The Game of Unspeakable Language

aybala50's picture

           Describe salt to someone who has never tasted it before. How does it feel on your tongue? How does it feel going down your throat? What does it make you feel? What does it taste like? I can’t do it…no matter what words I use or how I choose to describe it, someone who has never tasted salt will not fully understand what it tastes like. This concept, this shortcoming of language felt really disappointing. I thought that language was supposed to be empowering; having a voice, having words, using them to tell people what I think, what I feel…it’s supposed to make me stronger.

            In class I argued that language is limiting. I felt disappointment in this argument, not because I didn’t believe it, but because I felt powerless within a second of trying the describe salt. Language truly is not enough of a form of description, yet it is the most commonly used method of communication amongst people. Why is this? Why do we use language if it limits us in our communication?

            Have you ever heard of the game Taboo? It’s a card game that uses words. One person is given a word that they are meant to describe to a group of people without using that word, or words that are closely associated that word. So, if we were trying to describe salt to a group of people, we wouldn’t be able to say the word salt, or pepper, or white, or sea etc. This game truly shows the limitations placed on us by words.

            The rules of the game Taboo can be found at this site (Taboo Rules). In looking at this project I’ve decided to make my own version of Taboo. I’ve changed some of the rules, as you can see. Since I am purely trying to look at words, I changed the original rules. While in the original game, hand gestures and noises are not allowed, in my version they are. The only limitations of this game are the words that are not allowed in describing the goal word.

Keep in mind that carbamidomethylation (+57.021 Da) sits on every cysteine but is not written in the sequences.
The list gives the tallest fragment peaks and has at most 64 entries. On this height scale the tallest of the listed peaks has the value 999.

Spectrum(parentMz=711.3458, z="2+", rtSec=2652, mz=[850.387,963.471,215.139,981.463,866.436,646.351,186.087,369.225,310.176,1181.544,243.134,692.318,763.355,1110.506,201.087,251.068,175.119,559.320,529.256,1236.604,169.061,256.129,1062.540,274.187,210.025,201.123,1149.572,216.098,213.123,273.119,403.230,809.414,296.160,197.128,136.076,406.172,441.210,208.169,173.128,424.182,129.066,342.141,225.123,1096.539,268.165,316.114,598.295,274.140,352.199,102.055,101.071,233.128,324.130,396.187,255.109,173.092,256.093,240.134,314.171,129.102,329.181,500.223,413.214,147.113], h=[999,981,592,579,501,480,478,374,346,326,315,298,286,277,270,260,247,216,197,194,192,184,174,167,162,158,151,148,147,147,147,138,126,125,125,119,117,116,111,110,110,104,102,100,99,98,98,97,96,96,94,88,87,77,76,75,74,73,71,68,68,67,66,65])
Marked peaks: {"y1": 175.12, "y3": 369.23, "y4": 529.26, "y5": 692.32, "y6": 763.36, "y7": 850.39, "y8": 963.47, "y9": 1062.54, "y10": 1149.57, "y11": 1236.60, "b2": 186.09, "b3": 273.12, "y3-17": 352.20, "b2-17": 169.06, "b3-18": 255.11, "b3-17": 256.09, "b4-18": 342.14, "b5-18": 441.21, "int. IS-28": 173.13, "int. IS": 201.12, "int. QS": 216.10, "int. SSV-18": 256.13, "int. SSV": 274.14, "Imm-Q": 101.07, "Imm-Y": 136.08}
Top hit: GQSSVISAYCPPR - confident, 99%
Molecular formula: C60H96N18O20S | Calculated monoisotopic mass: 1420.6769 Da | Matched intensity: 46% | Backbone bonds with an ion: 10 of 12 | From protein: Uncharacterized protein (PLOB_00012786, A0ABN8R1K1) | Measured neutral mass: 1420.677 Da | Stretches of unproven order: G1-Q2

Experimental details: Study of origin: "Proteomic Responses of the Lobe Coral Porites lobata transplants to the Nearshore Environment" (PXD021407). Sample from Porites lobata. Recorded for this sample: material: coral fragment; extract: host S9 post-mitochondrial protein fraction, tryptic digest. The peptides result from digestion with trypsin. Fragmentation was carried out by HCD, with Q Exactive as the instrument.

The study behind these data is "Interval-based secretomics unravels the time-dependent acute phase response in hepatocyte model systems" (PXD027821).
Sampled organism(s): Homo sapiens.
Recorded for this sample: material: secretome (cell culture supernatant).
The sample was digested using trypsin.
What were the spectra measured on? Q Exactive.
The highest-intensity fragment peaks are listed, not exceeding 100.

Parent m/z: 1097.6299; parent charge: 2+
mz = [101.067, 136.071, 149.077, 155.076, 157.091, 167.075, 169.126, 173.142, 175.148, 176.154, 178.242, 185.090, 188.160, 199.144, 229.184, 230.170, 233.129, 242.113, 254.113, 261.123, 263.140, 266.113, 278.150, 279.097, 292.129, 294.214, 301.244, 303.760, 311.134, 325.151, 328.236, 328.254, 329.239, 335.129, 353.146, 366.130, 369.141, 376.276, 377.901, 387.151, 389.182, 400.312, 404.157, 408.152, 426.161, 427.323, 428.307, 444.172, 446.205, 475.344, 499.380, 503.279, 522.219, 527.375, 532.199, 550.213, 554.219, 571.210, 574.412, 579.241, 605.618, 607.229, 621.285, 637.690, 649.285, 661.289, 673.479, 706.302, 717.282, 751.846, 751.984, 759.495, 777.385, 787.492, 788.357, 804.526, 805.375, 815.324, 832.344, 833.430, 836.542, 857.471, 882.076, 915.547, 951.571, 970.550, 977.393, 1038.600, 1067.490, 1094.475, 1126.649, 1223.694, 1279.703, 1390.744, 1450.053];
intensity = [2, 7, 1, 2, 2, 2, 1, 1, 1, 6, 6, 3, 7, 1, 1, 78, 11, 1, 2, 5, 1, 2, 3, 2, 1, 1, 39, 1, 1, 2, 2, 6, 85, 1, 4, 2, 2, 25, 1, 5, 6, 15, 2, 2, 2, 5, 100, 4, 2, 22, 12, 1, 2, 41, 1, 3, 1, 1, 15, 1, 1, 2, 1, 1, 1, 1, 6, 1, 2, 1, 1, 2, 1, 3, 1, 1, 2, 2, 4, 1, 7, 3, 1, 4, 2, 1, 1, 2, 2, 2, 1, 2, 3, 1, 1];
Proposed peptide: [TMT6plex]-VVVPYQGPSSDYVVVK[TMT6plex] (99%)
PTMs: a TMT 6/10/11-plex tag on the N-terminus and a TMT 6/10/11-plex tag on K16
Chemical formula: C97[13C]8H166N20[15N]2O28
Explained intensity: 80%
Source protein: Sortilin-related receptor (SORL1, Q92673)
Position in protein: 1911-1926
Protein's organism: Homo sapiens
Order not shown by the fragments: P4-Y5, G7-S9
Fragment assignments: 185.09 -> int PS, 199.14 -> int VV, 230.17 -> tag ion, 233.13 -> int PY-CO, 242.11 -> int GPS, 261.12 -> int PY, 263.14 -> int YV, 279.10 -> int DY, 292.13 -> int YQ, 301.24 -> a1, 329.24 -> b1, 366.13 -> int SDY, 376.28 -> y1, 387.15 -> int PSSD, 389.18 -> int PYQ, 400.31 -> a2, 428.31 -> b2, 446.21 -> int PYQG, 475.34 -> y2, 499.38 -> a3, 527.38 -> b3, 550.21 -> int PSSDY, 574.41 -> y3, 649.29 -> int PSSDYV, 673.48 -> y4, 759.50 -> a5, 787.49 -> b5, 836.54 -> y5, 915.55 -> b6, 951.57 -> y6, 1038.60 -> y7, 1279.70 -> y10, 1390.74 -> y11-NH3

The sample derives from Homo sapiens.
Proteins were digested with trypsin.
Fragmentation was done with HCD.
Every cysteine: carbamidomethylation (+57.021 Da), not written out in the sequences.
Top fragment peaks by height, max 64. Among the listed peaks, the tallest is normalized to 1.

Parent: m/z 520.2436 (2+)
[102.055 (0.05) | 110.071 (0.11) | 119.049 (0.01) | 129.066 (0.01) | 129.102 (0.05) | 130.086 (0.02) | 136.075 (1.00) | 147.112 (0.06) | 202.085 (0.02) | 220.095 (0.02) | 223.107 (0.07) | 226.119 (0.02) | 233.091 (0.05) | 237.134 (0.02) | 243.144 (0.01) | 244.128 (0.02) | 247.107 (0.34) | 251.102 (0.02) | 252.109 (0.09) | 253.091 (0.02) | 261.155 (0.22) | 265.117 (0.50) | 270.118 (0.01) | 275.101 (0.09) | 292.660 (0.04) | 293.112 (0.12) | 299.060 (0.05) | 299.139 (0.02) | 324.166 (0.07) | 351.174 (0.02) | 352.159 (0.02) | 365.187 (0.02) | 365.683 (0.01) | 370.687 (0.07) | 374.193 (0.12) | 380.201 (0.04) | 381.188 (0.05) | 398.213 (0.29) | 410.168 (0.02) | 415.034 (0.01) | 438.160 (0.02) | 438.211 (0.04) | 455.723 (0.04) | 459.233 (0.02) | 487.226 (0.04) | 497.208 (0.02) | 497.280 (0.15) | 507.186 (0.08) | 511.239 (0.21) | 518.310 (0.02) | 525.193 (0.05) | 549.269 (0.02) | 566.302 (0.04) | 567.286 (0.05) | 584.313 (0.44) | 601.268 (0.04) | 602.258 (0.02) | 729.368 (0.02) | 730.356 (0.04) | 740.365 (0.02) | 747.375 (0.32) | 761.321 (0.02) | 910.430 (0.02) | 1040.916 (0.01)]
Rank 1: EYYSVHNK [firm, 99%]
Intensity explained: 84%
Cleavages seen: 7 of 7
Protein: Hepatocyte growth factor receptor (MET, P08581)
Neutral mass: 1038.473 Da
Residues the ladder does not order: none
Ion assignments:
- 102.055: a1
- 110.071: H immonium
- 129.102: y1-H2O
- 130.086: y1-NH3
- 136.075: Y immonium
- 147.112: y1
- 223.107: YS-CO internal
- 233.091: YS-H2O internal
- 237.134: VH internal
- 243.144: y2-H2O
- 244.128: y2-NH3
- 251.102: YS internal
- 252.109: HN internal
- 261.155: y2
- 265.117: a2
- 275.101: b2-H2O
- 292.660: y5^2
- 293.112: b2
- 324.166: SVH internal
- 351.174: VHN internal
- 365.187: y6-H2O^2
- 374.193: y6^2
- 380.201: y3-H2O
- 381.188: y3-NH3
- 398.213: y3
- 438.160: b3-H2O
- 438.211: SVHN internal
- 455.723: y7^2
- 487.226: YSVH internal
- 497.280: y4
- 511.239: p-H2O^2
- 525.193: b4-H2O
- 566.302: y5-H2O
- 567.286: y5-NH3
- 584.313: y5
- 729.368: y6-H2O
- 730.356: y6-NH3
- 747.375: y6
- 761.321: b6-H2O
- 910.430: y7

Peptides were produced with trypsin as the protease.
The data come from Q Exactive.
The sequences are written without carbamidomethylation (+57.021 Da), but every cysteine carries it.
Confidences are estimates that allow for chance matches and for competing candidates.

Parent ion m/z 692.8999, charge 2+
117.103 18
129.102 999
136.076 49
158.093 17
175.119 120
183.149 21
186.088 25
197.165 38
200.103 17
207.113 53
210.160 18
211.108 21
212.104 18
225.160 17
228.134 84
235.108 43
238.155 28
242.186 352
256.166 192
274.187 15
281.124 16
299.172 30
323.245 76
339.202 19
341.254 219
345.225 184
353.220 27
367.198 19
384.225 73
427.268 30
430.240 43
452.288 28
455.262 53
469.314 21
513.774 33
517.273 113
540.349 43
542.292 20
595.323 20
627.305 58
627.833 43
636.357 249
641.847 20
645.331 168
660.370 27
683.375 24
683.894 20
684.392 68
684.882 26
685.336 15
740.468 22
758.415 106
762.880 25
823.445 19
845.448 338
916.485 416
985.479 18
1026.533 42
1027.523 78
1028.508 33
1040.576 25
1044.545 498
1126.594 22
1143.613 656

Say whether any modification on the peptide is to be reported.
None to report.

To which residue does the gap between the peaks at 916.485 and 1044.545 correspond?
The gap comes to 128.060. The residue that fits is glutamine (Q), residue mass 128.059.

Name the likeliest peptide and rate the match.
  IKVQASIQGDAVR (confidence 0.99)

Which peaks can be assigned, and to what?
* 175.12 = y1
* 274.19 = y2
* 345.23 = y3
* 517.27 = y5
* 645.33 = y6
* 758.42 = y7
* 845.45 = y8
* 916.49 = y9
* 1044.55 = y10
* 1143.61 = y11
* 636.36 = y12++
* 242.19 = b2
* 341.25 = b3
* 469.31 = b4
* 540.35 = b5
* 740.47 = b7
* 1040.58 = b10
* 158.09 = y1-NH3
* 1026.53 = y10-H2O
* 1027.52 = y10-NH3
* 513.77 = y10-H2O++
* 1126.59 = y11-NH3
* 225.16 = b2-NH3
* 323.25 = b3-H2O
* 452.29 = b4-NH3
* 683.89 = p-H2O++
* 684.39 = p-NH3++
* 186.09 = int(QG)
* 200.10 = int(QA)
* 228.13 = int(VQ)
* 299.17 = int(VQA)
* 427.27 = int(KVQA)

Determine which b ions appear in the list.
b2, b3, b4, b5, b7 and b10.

I also created game cards to go along with this game and my plan was to have a group of people play. Before I tried this, however, I wanted to try it out on a friend. Watching a person struggle when at a loss of words, literally, is not a good experience. I know that this game is just a game, but the loss of words, the inability to express one's self is a reality. The cards I made for this game can be seen at the top of this page. 

               So, language truly is limiting? When trying to describe water, without using the words liquid, blue, drink, refreshing or swim, I found that the descriptions given were all based on an experience. Some people chose to describe a shower, or sometimes a brand name, or the ocean. However, when I asked them what water tasted like, they were at a loss for words. The same was true for the taste of chocolate, the feel of wind, the smell of a banana etc. 

              So what if this game shows that language has its limitations. What I discovered was much more than this limitation. This project that I started was merely looking at language as either a limiting practice, or one that is empowering. What I've found, however, is a great deal more than I expected. If I had tried to describe the taste of chocolate to someone who had never tasted it, my language would limit me. I wouldn't be able to get across the true feeling of eating chocolate, the true taste of how it feels. However, I would have sparked a curiosity in this person by giving them a word that they truly did not understand. Could this lead to learning? The curiosity of knowing the word 'chocolate' yet not understanding the experience of chocolate could then lead this person to want to experience it. This person could then go and find chocolate and eat it. Without ever trying to describe it, without having a word for it, what is the alternative for this learning? For this curiosity? 

              Language is based on a complex set of rules used to related symbols to meanings. This to me suggests that there are an unlimited number of possibilities in creating symbols and attaching meanings to it. However, we as humans have gone beyond this system and attached meanings to the meanings of symbols. Specific connotations that relate a word that had a single meaning in its origin, to now having several different meanings. We as people have the power to expand and limit language in the way we have seen fit. We started with a man and a woman. It is no longer the case that these are the only two genders in existence. We have created new words: transgender, transsexual, queer etc. This to me shows that we are more than capable of expanding our language, to creating new words and new meanings.